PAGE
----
Meet the Candidates: YEREVAN ELECTIONS

By Mark Dovich

Hundreds of thousands of Yerevan residents will head to the polls later this month for the first time in five years to elect a new mayor and city council.

Here’s what you need to know about the men and women vying to lead the Armenian capital.

Tigran Avinyan: The continuity candidate?

Tigran Avinyan meets with Yerevan residents in the city’s Erebuni district, Thursday, Aug. 24, 2023. (Photolure/Stepan Poghosyan)

If interim Mayor Tigran Avinyan gets his way, Prime Minister Nikol Pashinyan’s Civil Contract party will extend its half-decade hold on power in Yerevan.

A close Pashinyan ally, Avinyan has served as Yerevan’s deputy mayor since last September and as the city’s acting mayor since March, when then-Mayor Hrachya Sargsyan resigned. Sargsyan’s resignation was widely seen as an effort to boost Avinyan’s chances in the run-up to this month’s vote.

Prior to working at city hall, Avinyan served as Pashinyan’s deputy prime minister and before that played an active role in the 2018 demonstrations that catapulted Pashinyan to power.

Civil Contact has pledged to address Yerevan’s chronic transport issues by building new roads, updating the city’s aging bus fleet, and adding long-awaited stations to the metro. The party has also said it plans to improve Yerevan’s inefficient waste management by expanding recycling programs, building new landfills, and replacing outdated utility systems.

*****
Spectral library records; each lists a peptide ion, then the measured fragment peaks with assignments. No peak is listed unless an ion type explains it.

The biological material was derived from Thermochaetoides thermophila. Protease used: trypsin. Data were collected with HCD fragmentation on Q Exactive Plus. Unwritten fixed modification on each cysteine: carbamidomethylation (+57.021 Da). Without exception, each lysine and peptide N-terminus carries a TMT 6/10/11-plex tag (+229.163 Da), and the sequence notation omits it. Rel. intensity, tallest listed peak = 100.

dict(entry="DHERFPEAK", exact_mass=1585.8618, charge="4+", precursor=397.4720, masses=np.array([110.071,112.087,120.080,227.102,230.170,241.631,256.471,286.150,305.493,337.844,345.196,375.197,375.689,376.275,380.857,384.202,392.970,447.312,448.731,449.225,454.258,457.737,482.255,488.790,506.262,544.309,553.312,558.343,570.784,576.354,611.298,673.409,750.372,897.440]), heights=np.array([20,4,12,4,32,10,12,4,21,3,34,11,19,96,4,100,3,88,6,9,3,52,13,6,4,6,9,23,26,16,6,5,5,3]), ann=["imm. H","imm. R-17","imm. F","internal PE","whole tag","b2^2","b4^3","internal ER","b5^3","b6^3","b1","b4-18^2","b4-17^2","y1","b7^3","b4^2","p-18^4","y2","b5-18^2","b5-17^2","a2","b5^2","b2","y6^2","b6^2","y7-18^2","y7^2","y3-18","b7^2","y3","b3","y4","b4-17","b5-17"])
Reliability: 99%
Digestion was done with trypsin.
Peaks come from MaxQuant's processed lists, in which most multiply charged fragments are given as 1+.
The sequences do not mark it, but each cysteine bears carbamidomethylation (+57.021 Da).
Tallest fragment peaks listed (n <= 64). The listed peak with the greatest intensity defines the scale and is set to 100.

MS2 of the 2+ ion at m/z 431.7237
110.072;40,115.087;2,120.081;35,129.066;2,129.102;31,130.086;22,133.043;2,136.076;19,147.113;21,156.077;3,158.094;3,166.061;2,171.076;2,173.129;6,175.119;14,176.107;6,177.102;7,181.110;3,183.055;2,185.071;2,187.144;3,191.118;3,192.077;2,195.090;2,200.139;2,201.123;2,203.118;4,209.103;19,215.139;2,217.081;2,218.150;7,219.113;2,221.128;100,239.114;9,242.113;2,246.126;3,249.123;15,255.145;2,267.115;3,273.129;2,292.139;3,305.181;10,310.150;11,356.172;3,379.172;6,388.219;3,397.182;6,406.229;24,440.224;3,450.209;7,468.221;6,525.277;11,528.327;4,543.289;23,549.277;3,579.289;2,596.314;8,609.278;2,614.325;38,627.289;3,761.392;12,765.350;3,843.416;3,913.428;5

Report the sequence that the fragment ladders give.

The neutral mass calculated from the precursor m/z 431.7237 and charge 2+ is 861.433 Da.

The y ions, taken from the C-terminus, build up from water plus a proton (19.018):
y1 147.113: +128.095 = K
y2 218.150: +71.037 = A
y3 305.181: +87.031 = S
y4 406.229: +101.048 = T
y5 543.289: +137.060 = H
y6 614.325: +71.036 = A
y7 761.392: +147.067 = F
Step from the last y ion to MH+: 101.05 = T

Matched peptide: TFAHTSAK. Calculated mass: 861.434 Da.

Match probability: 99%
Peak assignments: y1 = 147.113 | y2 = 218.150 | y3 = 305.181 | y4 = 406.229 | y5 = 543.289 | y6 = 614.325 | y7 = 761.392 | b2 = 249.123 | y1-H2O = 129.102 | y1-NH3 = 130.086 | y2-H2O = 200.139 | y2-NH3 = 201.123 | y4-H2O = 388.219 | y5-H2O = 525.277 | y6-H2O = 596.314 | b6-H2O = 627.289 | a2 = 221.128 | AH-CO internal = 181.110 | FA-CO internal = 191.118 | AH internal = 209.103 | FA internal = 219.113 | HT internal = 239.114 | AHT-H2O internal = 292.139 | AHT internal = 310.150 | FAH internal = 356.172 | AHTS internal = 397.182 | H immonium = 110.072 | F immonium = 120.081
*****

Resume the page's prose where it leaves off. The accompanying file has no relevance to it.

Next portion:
Last month, a coalition of leading civil society organizations released a joint report accusing Avinyan of abusing administrative resources to gain an unfair advantage in the elections, including favorable coverage on public media. He has rejected those charges.

Hayk Marutyan: A comeback in the making?

Hayk Marutyan holds a campaign rally in Yerevan’s Nor Nork district, Wednesday, Aug. 30, 2023. (Photolure/Hayk Baghdasaryan)

Announcing his candidacy last month on Facebook after weeks of swirling speculation, former Mayor Hayk Marutyan launched what he wants to be one of the biggest comebacks in Armenian political history.

Marutyan led Yerevan from 2018 to 2021, when he was ousted from his post in a no-confidence vote put forward by Civil Contract that was widely seen as politically motivated.

It was a stunning turn of events for Marutyan, who was once viewed as one of Pashinyan’s closest political allies, but broke with the prime minister after Armenia’s disastrous defeat to Azerbaijan in the 2020 Nagorno-Karabakh war.

Marutyan was a regular fixture at the 2018 rallies, and his landslide victory later that year in Yerevan’s city council elections presaged Pashinyan’s sweep of parliament fewer than three months later.

Marutyan is now running with National Progress, a minor party that currently has no seats on Yerevan’s city council. With the vote just weeks away, the party has not released a platform.

Before entering politics, Marutyan enjoyed a successful and profitable career in entertainment as one of Armenia’s leading comedic actors.

Marutyan is far and away the wealthiest candidate in the race, according to a CivilNet review of the candidates’ mandatory asset and income declarations. He disclosed nearly $672,000 in assets and income, including two nearly dozen pieces of real estate in Armenia, Austria, and the Czech Republic.